19th April 2023 - 20th April 2023
Looking Forward to the Next 20 Years of Multidisciplinary and International Collaborative Sleep Research
The overall aim of this workshop is to address the future of multidisciplinary and international collaborative sleep research by convening a group of current and future national and international collaborators.
Sleep is recognised as an important determinant of mental and physical health, quality of life, and a worthy research topic for neuroscientists, molecular biologists, psychologists, sociologists and even mathematicians.
Twenty years ago, the Surrey Sleep Research Centre (SSRC) was created with the aim to deliver multidisciplinary research of leading international quality. The SSRC now consists of 8 Faculty members researching sleep from humans to zebrafish, and from genes to dementia. During the first 20 years of its life, SSRC fostered many national and international collaborations, in part through IAS sponsored workshops, contributed to progress in the field and, through multiple media activities, professional societies, industry contacts, and publications in high impact journals, to the visibility of the University.
The questions now are: What to do next? What are the main research questions, challenges and opportunities for sleep research for the future? How can sleep research deliver impact and innovation? How can we maintain and expand our network of collaborators, and attract new investigators?
The overall aim of this 1.5-day workshop is to address these questions by convening a group of current and future national and international collaborators, many of whom have already expressed their interest in attending, for an event which will focus on the future.
- Sleep research will no doubt remain multidisciplinary and will make use of novel digital, and machine learning approaches. Sleep research will increasingly move from the sleep lab to the homes of people of all segments of society and be conducted at scale. The questions to be addressed are: What is needed to harness the potential and facilitate the implementations of these new tools? What does the bedroom of the future look like?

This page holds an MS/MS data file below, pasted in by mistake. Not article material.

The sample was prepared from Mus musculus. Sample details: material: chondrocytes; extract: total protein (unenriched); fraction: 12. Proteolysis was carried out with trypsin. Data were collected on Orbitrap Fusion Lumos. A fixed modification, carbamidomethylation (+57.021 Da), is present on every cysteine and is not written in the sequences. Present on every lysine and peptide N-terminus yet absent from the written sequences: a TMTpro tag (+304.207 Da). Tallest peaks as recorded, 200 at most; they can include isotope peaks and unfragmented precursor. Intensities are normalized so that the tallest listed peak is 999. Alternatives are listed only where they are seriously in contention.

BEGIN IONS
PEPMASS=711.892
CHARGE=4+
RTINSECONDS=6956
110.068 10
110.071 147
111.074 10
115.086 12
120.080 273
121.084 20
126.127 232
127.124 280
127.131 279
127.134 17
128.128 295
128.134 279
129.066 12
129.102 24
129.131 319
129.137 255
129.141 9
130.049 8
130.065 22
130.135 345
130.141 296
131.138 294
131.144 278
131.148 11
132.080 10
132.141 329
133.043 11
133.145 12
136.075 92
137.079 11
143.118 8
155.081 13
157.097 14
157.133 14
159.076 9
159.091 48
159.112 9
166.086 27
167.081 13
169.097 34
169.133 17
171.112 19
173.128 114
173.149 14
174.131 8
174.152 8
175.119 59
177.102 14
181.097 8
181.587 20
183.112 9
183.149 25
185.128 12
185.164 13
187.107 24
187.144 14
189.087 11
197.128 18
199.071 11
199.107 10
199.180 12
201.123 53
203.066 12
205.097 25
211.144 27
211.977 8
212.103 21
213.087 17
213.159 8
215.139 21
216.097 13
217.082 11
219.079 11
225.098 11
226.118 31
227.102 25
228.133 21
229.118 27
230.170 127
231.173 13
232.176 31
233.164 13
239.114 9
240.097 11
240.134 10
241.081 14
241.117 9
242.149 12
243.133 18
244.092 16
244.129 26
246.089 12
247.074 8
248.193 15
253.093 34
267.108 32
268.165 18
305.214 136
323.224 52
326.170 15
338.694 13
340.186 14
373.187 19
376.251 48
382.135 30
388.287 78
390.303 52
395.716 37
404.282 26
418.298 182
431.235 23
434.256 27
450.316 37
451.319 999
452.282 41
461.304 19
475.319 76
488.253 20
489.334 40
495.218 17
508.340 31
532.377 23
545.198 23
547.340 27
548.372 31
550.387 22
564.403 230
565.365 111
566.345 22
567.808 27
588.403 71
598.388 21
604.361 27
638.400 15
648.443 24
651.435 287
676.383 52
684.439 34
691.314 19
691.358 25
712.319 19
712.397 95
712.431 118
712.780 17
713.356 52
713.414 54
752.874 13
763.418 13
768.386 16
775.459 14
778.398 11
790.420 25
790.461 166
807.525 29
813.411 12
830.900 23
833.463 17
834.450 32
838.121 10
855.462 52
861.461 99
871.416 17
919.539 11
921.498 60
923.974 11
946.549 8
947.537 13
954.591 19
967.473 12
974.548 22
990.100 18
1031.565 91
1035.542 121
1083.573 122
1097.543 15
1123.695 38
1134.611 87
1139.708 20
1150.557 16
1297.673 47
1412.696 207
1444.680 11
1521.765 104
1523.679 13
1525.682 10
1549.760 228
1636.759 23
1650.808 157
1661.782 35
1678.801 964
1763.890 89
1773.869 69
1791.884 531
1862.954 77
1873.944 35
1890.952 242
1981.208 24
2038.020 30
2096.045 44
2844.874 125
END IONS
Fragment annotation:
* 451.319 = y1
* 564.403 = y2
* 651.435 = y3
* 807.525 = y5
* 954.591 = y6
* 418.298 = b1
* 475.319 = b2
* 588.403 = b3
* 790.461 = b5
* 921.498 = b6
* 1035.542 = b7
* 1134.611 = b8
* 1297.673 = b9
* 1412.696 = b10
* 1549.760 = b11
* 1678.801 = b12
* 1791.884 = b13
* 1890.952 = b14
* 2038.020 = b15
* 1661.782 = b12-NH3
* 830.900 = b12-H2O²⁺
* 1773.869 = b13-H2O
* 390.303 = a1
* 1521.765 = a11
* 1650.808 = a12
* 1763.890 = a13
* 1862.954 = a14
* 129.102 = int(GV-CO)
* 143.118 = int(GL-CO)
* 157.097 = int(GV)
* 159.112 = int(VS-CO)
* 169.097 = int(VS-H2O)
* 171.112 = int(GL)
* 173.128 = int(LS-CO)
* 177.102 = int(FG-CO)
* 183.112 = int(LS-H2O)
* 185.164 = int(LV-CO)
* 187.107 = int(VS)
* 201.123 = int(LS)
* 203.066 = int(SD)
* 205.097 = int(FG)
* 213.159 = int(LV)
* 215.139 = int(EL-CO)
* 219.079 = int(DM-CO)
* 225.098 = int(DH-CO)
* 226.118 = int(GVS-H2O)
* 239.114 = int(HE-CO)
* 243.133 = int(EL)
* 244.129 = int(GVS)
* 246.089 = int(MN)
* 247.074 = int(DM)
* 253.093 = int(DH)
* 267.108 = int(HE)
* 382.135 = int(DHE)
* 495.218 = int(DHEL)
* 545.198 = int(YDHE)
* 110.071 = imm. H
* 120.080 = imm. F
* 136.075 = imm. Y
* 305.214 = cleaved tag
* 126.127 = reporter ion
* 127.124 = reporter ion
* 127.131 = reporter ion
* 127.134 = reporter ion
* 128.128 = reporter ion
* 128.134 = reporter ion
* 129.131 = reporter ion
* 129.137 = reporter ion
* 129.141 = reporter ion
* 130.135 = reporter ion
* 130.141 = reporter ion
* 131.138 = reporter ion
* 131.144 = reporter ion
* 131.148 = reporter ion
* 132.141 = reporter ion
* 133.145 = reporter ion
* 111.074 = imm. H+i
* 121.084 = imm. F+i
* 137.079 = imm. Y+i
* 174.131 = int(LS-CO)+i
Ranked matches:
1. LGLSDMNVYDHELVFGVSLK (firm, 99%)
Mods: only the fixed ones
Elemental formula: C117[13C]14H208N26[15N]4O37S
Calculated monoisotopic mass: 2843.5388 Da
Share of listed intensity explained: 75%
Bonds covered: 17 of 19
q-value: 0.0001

- Sleep research will focus increasingly on simultaneous assessment of multiple levels, from multi-omics via neurons and synapses to EEG, behaviour and cognition and their dynamics across the sleep-wake cycle. Which analytical approaches are most suitable to summarise these data in an informative manner?
- Sleep research will remain intertwined with circadian biology and the impact of environmental factors such as light, temperature and air quality, which are all altered in our built-up, and increasingly warmer world, on sleep and circadian processes will be modelled just as climate change is. The effects of work and school schedules on sleep and circadian biology and outcomes such as fatigue, accidents and heath will need to be modelled and evaluated. How can we best make progress in this area? What kind of data sets do we need? How can we influence policy and medical education?
We have composed a list of approximately 50 sleep scientists at various stages of their careers, from former and current PhD students and post-docs to full Professors, from locations ranging from Surrey to Singapore and from academia and industry.
Professor Derk-Jan Dijk, Surrey Sleep Research Centre
Professor Simon Archer, Surrey Sleep Research Centre
Professor Steven Lockley, Surrey Sleep Research Centre/Harvard Medical School
Professor Anne Skeldon, Department of Mathematics, University of Surrey
Professor Rob Meadows, Department of Sociology
Dr Julie Seibt, Surrey Sleep Research Centre
Dr Vikki Revell, Surrey Sleep Research Centre
Dr Ines Violante, School of Psychology, University of Surrey
***Only invited participants can register.***
Sorry, this event is not currently accepting abstracts.